7 Things You've Been Dry Cleaning That You Can Actually Wash at Home

SAVE YOURSELVES THE $$, LADIES.

Dry cleaning is like a trip to Target. You think it's only going to be a couple things, and then you walk out with a receipt totaling $324.73 going What just happened in there?

The thing about dry cleaning is that you actually don't need to do it as much as you think you do. Don't believe us? Take it from designer Rachel Zoe, who recently partnered with Downy to get the word out on taking care of your clothes—the right (read: easy) way. (And lady knows what she's talking about—she most recently created four washable looks for her Fall/Winter 2016 collection that *don't* need to be dry cleaned.)

Here, the stuff you've been dropping off and picking up day in and day out...that you can totally wash at home.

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1 Cashmere

"You would be surprised by how many cashmere pieces can actually be washed at home," says Zoe. "Always check the care label first to be sure, and as long the piece is washable, you can hand wash using a mild detergent, followed by a protector like Downy Fabric Conditioner to prevent stretching, fading, and pilling. Then, just reshape and lay flat to dry. Never hang delicate cashmere pieces up to dry since this can ruin the garment's shape."

Why fabric conditioner? "I think the best analogy is when you condition your hair. I would never *not* condition because then my hair gets frizzy and dry, and the same goes for your clothing," explains Zoe.

Cashmere sweater, $20; uniqlo.com

2 Fringe

"Though fringe is very delicate, it can also be treated at home—just be sure to hand wash your favorite fringe pieces to prevent any tangling," says Zoe. "I always say you can never have too much fringe in your closet."

Barbajada wrap, $925; net-a-porter.com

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3 Silk

"Like cashmere, silk is one of those fabrics that people typically don't feel comfortable washing, but believe it or not, some silks are actually washable!" emphasizes Zoe. "The most important thing is to follow the instructions on the care label—as long as the label says the piece is washable, you can hand wash in cool water using a very mild detergent and then let the piece dry naturally."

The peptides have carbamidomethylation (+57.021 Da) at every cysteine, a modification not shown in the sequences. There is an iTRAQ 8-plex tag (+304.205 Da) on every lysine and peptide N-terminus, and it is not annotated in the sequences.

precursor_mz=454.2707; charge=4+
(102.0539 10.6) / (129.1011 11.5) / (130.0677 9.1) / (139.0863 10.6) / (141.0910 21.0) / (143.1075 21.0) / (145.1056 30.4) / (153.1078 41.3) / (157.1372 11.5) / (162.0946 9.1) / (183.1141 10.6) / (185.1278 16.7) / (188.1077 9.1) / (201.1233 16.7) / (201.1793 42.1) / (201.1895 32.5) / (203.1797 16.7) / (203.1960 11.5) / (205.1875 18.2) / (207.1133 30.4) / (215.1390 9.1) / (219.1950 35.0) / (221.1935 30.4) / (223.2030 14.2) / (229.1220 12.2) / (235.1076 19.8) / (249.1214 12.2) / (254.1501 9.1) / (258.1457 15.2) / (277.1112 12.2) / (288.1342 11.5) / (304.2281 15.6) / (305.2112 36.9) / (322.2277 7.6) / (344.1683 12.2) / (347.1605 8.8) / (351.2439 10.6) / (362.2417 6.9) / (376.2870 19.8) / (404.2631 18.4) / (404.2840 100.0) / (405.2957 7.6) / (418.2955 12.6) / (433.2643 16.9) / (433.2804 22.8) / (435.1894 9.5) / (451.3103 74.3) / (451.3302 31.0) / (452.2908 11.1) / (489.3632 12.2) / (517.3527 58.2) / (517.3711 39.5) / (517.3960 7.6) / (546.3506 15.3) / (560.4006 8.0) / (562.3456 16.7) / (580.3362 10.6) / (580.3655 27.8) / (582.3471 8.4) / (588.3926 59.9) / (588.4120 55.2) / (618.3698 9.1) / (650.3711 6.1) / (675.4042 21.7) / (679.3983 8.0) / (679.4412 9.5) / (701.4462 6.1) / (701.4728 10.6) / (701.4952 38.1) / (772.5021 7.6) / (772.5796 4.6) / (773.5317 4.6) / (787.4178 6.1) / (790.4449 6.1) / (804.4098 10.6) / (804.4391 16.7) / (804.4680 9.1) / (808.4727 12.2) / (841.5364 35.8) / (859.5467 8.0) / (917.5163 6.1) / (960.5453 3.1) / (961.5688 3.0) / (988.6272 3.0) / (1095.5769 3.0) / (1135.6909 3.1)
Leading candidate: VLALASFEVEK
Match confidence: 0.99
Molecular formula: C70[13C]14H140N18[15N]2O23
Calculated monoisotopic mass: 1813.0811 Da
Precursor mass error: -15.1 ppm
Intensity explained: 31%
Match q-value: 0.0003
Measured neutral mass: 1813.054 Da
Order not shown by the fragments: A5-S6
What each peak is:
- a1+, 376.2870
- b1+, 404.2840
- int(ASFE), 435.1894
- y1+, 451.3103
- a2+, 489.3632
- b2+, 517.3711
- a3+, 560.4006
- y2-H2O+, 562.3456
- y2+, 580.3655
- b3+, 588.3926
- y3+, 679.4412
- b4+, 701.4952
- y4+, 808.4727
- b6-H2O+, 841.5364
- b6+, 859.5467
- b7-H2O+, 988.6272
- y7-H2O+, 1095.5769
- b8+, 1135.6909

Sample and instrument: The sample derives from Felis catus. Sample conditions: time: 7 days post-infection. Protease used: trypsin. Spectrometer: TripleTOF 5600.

Christopher Kane silk shirt, $895; net-a-porter.com

4 Polyester

"Anything that's 100 percent polyester can be cared for at home and it can be washed in your machine using a cooler setting," says Zoe. "To dry, lay the garment flat or tumble dry at a cool setting."

Midi skirt, $118; jcrew.com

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5 Denim

As anyone who's tried to get jeans clean without compromising fit, doing so seems like a bit of a mystery. But don't take 'em to the cleaners just yet. "You *can* wash your jeans at home without having to worry about their color fading," says Zoe. "The best way to do this is to wash them inside out and zip/button all the zippers and buttons before letting them air dry. Avoid putting them in the dyer because heat can cause shrinkage." Boom. Your jean-washing dilemma = solved.

715 bootcut jeans, $78; levis.com

6 Linen

"Linen typically can be washed at home in a machine using a gentle cycle," says Zoe. "Just make sure you don't overload the washing machine since crowding can cause twisting, which pulls the fabric out of shape! Linen tends to wrinkle easily, so be sure to iron or steam the piece after it dries."

Uniqlo women's linen shirt, $30; uniqlo.com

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7 Jersey Material

"Jersey is great because it's lightweight and drapes beautifully, making it versatile enough to work for everything from t-shirts to maxi dresses," says Zoe. "Generally, jersey fabric can be hand or machine washed on a gentle cycle using a mild detergent and then laid flat to dry, but you should always check the care label to be sure."

Max Mara striped jersey top, $435; net-a-porter.com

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